Is Tesla's Powerwall battery a utility killer?
Luxury electric car manufacturer Tesla Motors has unveiled a series of batteries that will allow homeowners and businesses to better store renewable energy — an attempt to solve a major challenge facing the transition to a low-carbon economy.
Elon Musk, Tesla's founder and chief executive, made the much anticipated announcement last week, confirming the new modular Powerwall system would sell at $3,000 for a 7kWh battery, rising to $3,500 for a 10kWh unit. Deliveries are expected to start in late summer in the U.S.
Musk said the new Tesla Energy division represented a "critical step" in his ambition to shift the global energy systems towards greater use of renewable power.
"We're talking about trying to change the fundamental energy infrastructure of the world," said Musk at the launch. "This is actually within the power of humanity to do. It is not impossible."
The rechargeable lithium-ion battery units that mount on the wall are designed to enable load-shifting. Solar energy produced when it is not needed will be stored and released at times of peak demand to prevent blackouts or recharge an electric vehicle.
U.S. solar installation specialist SolarCity, of which Musk is also chairman, already has installed around 300 batteries in homes in California as part of a pilot to test the system. SolarCity also will be one of a number of third parties approved to install the Powerwall system.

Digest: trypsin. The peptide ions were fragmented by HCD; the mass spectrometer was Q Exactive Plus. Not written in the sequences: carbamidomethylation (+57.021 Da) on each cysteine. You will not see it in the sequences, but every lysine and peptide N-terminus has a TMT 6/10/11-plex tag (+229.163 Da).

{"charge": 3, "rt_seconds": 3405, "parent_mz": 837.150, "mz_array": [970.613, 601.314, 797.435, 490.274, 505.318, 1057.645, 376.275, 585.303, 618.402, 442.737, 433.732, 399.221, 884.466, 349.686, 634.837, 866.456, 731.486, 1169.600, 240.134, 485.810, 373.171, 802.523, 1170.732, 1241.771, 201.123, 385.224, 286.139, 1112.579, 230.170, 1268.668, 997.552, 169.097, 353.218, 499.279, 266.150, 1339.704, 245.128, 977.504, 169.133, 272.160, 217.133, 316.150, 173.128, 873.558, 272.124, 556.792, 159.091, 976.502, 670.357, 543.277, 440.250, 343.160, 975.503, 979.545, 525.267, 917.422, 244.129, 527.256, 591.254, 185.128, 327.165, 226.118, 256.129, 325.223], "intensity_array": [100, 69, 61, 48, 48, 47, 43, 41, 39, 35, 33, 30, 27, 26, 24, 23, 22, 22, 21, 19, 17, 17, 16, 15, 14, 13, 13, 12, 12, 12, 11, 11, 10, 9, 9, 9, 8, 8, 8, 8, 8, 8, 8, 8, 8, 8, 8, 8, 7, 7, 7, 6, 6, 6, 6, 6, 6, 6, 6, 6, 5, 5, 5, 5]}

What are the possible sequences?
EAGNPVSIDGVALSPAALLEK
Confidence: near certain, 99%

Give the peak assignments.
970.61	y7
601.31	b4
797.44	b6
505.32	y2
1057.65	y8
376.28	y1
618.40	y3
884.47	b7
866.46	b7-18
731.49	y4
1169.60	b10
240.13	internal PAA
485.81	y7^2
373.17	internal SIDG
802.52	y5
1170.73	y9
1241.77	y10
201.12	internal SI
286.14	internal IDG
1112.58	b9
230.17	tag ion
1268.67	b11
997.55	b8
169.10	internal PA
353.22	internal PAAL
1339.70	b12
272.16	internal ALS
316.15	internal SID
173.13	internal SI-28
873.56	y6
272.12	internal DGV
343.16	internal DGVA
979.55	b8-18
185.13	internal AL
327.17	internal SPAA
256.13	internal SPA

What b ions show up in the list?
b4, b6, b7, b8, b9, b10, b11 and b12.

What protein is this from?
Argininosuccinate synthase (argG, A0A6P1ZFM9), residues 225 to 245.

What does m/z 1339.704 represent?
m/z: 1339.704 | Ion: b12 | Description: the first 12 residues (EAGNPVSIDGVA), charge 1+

Tesla also will sell industrial sized 100kWh batteries that can be used by utilities or large businesses, costing $250 per kWh. Musk told reporters that one potential customer already wanted to install 250MWh worth of the grid-scale batteries.
In the long-term, Telsa expects to produce the batteries at its $5 billion "gigafactory" under construction in Nevada. Musk said he expected to build more factories in the long-term, predicting demand from countries with a large amounts of solar capacity already installed, such as Germany.
An energy tipping point?
Catherine Mitchell, professor of energy policy at the University of Exeter, called the announcement "a nail in the coffin" for conventional utilities.
"Storage offers the ability to extend both the displacement of fossil fuels and reduction of prices beyond peaks — making it even worse for companies whose business models are based on fossil fuels and peak pricing profits," she said. "The question is no longer whether decentralization will happen within the energy system, but when the tipping point will be."
Tesla is not the only company trying to crack the home energy storage market. Earlier this month, U.K. energy supplier Ecotricity revealed it was working on a "black box" that would allow consumers to store energy at times of low demand and then release it during peak times to help balance the grid.
Similarly, U.K. startup Moixa Technology offers its Maslow energy storage system, currently being trialed in 250 homes as part of a government-backed pilot project.
Advocates of energy storage maintain that it could slash energy-related emissions and drastically curb the cost of renewable energy, by ensuring periods of peak generation when the sun is shining or the wind is blowing are fully harnessed.
This article originally was published by BusinessGreen.